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Drylands of Kenya the next frontier in delivering envisaged 15 Billion trees by 2032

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Kitui County is among 23 counties in the country classified as Arid and Semi-Arid Lands (ASALs), it is also among the marginal counties due to its hot and dry climate.

However, this is about to change as a program by the Kenya Forest Research Institute (KEFRI) and Japan International Cooperation Agency (JICA) has developed a wonder tree species that is greening the dry and patched landscapes of the county.

The Chief Research Scientist at KEFRI Dr. James Ndufa says that Melia volkensii locally known as Mukau, “is becoming the wonder tree for the dryland landscapes,” he says and adds, “the tree needs less moisture when growing, which is well suited for the drylands.”

The Strengthening Forestry Sector Development and Community Resilience to Climate Change through Sustainable Forest Management and Landscape Restoration (SFS-CORECC) project, being implemented by the Japan International Cooperation Agency (JICA) and the Kenya Forest Research Institute (KEFRI) is fast changing the narrative of dry and unproductive in Kitui County.

Apart from greening the once bare and barren landscapes, the project is also building the technical capacity of researchers at KEFRI in developing tree species that can do well in the dryland areas and in the process aid the government in realizing the envisaged goals in the 10 year National Landscape and Ecosystem Restoration Strategy of growing 15 billion trees by 2032 thus realizing the 30% tree cover of the land area.

Dr. Ndufa notes that the project is in eight of the 23 counties in the country classified as Arid and Semi-Arid Lands (ASALs). They include; Embu, Nyeri, Taita Taveta, Kitui, Makueni, Tharaka Nithi, Kilifi, and Kwale counties.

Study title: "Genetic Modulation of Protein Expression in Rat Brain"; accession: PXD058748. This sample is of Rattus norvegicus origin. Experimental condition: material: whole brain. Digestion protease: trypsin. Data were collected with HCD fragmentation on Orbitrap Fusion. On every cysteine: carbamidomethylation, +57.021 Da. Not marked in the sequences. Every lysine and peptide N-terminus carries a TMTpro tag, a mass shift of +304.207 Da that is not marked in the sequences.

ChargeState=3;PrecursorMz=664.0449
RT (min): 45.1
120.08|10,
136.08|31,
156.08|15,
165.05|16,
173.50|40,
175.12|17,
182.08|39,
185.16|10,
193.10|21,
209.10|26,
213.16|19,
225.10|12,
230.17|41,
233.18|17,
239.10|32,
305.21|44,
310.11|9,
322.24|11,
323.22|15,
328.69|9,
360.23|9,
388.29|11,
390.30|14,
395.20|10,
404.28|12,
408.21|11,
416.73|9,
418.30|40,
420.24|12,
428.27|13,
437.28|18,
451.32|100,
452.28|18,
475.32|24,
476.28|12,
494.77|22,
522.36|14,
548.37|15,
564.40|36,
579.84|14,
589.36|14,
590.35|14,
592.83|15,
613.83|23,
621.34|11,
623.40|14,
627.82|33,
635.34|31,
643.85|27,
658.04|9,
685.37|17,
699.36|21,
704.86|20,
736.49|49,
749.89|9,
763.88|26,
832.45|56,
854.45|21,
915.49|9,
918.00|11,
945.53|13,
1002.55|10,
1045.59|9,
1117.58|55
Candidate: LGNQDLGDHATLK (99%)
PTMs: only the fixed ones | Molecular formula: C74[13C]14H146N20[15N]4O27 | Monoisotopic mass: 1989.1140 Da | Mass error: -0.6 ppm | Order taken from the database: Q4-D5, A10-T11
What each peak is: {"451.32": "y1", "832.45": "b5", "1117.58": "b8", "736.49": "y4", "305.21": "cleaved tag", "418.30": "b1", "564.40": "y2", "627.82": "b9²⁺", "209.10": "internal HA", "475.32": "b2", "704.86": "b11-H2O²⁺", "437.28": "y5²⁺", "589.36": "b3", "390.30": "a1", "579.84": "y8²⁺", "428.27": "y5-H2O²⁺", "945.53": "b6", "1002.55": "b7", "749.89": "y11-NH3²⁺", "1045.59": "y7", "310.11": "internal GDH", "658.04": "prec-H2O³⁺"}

The project has seen the development of dryland tree species known by its scientific name Melia volkensii, locally known as Mukau. Mukau has turned out to be the wonder tree in the drylands, it requires little amounts of water and is well suited for the sandy loam soils that are easily drained.

“The tree grows fast and within 18 years it is ready for harvesting,” says Dr. Ndufa, adding, “As Mukau tree grows, farmers are allowed to plant legumes including beans, nzuu, cowpeas, which add to the household income.” The scientists are upbeat that, given that Melia Volkensii has many branches with leaves, it has the much-needed biomass required in climate change mitigation because it has a large surface area to absorb carbon.

The tree which is being grown on a commercial basis is also providing a source of income to the farmers, in this KEFRI is also seeing an opportunity for the local community to adapt to agroforestry.

The opportunity presented by Melia Volkensii could see the country reduce its imports of hardwood as Mukau has the same benefits as those found in mahogany which is being imported from such countries as the Democratic Republic of Congo. “Demand for timber in Kenya is rising, yet the supply largely depends on imports from other countries,” says Dr. Ndufa and adds, “imports could be replaced by domestic supplies of timber once the production of Mukau increases.”

While it has been a common belief that drylands of the country are low potential areas according to Sessional Paper No. 10 of 1965, investment in climate change mitigation and ecosystem restoration is turning the once desolate and barren regions of the country into productivity and solution to the climate change debacle.

The drylands are the most preferred because there is more land available than in the high-potential areas hence commercial forestry is more feasible in Kenya’s drylands.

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